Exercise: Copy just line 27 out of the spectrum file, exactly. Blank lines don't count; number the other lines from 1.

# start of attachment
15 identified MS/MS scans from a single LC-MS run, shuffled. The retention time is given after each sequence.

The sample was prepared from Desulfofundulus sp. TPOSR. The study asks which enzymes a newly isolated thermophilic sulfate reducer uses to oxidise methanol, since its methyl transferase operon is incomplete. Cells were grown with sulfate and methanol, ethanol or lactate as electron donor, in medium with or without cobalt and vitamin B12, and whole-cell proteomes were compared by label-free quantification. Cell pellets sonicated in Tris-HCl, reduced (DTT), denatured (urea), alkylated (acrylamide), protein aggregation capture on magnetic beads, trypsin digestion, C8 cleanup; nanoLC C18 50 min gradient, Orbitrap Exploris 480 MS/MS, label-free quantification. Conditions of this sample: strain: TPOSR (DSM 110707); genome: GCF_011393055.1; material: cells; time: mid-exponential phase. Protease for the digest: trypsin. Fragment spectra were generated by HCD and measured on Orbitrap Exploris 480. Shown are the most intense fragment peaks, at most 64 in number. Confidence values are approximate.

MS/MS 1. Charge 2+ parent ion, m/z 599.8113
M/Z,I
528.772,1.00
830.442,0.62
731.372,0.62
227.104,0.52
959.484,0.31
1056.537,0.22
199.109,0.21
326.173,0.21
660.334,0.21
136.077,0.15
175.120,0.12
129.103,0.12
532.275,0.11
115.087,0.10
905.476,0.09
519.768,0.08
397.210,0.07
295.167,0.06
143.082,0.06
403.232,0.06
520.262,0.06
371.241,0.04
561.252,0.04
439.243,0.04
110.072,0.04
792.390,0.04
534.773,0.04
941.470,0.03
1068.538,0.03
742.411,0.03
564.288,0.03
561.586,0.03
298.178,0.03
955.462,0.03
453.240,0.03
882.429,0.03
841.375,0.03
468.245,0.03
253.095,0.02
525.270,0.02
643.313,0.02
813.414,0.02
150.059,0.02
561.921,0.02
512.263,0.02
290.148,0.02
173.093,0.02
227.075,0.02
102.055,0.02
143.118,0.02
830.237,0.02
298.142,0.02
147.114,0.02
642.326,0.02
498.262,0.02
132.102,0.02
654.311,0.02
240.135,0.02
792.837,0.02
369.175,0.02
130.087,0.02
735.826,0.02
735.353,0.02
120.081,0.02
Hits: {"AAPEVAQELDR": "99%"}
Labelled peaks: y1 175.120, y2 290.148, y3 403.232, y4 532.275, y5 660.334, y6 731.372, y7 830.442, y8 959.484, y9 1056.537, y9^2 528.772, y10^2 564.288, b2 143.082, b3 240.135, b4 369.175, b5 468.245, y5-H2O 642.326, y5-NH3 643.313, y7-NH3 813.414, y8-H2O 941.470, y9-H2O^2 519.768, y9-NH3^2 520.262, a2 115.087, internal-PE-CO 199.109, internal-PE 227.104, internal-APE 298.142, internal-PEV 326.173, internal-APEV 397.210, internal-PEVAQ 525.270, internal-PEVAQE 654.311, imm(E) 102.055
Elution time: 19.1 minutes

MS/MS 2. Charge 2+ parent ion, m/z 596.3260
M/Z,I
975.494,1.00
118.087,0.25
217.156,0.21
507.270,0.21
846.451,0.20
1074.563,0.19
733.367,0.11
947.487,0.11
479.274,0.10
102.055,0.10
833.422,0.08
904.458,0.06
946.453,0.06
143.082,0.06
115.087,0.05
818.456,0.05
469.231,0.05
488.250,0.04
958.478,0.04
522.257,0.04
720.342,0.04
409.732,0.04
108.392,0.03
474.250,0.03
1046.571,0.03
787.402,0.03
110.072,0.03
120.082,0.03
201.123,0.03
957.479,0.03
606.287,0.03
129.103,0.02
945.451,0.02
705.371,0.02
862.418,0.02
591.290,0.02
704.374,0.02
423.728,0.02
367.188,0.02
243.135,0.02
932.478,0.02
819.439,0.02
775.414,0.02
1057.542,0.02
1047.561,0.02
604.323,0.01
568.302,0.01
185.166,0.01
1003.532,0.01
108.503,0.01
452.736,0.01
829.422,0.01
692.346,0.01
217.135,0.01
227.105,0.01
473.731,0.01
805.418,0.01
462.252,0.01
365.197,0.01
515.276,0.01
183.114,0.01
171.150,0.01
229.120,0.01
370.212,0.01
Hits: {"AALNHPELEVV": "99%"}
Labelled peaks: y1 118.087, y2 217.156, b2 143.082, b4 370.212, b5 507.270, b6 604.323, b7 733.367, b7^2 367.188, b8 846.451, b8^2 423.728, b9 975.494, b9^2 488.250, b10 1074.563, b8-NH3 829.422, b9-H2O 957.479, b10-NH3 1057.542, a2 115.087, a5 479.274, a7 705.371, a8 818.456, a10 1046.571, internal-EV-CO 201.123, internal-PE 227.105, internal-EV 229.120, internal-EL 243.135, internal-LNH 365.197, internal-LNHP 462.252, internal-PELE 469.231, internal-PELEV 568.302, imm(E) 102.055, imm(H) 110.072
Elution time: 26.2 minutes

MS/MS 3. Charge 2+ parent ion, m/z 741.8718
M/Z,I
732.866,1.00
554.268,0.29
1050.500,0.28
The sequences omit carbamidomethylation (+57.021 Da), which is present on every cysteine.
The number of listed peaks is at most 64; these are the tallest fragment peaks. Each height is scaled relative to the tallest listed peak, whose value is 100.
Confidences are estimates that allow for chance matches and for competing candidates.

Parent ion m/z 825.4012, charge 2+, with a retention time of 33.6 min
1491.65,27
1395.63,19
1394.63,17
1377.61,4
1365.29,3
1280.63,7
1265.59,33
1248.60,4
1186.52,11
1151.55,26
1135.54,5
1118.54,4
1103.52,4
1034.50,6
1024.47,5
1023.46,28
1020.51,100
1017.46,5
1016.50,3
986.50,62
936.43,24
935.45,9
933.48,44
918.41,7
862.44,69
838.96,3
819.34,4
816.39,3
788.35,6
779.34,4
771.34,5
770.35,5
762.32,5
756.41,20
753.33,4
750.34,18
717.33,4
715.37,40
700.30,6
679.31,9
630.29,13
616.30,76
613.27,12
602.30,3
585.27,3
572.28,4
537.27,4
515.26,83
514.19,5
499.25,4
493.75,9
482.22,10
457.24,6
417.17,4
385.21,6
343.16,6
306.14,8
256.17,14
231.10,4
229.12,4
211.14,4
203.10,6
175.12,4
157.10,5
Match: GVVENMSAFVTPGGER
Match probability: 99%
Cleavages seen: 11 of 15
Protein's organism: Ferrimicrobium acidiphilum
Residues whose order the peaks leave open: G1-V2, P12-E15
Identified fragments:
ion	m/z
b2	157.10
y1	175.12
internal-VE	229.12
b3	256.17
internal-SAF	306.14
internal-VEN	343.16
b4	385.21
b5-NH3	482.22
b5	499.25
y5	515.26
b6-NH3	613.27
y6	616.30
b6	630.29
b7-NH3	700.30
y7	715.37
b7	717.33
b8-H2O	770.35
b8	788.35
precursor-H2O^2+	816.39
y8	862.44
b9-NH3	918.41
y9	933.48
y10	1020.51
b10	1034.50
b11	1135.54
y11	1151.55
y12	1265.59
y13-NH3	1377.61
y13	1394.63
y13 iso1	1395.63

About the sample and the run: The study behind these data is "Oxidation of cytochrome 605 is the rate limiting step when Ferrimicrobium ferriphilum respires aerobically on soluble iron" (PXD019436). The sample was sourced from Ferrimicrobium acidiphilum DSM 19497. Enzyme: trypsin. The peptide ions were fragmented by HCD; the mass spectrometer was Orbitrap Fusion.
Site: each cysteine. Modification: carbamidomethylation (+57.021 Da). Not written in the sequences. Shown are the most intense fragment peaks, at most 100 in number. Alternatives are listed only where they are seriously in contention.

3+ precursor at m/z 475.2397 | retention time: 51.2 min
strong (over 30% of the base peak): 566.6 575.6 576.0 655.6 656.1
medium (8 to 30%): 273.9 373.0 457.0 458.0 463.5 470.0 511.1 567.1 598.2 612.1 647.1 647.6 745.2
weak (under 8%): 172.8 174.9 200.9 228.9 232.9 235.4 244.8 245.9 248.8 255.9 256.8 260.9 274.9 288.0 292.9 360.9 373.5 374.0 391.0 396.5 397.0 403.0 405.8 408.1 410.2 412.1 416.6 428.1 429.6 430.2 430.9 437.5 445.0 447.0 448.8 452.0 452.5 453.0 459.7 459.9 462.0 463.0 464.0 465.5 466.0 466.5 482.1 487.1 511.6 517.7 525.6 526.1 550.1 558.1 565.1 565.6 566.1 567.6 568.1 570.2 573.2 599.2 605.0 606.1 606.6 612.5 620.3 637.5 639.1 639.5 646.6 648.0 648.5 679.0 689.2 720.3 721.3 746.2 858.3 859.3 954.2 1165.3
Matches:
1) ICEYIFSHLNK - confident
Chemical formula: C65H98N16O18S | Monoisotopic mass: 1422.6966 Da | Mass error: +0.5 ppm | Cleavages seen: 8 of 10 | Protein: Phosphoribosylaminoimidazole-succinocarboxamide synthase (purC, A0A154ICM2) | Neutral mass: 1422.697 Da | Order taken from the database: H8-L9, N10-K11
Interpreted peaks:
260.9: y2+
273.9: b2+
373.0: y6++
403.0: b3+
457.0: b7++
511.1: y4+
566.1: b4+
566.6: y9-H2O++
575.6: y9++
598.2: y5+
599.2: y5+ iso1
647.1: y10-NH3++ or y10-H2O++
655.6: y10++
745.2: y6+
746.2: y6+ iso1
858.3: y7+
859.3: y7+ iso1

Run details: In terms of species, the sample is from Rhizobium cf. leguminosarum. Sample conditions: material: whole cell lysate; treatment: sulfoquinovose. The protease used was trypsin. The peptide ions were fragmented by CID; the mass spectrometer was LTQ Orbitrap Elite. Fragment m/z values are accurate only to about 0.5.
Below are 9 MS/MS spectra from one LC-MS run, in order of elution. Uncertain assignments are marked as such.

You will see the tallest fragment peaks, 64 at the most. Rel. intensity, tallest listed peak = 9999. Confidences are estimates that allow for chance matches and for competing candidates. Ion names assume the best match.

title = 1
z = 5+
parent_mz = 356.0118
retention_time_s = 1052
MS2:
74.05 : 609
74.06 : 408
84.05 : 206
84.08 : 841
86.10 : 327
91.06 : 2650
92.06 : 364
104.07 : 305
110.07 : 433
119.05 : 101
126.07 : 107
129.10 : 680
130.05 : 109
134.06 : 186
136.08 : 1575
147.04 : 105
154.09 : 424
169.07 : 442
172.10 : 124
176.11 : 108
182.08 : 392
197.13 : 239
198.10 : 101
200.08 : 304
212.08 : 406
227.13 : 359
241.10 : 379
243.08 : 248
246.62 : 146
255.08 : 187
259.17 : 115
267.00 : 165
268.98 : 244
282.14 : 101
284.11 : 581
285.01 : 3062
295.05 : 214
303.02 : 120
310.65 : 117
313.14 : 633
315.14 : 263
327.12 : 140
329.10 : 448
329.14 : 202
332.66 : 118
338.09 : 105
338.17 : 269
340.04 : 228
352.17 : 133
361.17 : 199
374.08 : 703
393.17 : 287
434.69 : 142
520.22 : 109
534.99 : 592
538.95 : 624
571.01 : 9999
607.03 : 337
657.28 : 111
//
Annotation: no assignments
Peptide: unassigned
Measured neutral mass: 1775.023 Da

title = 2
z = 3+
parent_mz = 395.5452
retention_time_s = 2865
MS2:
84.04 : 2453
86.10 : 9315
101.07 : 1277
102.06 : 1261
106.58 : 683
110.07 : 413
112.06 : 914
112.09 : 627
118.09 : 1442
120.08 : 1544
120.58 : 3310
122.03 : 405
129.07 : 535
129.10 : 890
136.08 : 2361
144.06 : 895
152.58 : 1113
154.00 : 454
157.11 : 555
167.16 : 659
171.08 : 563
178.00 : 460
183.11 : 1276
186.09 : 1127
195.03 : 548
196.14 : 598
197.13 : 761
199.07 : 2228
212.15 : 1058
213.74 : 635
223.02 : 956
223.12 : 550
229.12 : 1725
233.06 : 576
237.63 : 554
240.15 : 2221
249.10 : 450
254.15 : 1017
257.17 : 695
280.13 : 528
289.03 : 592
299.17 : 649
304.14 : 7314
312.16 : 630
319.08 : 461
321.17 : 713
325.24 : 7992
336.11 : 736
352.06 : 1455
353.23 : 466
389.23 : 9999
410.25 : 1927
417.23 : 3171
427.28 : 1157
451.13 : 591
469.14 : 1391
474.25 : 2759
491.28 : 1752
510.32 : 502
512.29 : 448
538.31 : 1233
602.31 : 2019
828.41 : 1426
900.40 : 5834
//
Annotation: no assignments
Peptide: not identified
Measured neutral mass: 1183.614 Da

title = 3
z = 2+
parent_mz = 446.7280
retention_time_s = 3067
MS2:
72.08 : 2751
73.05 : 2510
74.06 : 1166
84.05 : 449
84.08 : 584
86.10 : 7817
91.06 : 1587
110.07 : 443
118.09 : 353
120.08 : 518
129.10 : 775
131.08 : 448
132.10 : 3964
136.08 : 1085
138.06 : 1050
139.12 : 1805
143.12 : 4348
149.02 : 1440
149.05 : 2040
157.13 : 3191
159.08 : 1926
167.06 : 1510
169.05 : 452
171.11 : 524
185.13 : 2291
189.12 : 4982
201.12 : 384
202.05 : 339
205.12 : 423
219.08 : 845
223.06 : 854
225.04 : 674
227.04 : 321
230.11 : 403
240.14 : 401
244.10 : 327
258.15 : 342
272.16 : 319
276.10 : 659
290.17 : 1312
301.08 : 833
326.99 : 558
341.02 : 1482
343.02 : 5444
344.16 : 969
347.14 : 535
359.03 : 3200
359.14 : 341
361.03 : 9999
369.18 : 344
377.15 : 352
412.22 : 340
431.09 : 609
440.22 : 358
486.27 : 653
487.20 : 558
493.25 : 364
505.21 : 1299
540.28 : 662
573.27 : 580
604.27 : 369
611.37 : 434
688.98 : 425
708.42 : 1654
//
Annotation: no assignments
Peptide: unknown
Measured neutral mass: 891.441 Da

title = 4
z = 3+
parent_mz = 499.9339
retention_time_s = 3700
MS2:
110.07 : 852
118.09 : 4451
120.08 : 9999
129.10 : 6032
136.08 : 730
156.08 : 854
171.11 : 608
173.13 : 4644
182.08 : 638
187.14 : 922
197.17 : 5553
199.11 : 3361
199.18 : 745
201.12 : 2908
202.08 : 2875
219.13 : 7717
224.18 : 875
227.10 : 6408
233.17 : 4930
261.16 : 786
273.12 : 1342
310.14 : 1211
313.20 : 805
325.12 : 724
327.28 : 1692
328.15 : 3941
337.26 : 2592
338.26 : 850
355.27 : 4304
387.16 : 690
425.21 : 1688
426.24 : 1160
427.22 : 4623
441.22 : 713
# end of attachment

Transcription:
561.252,0.04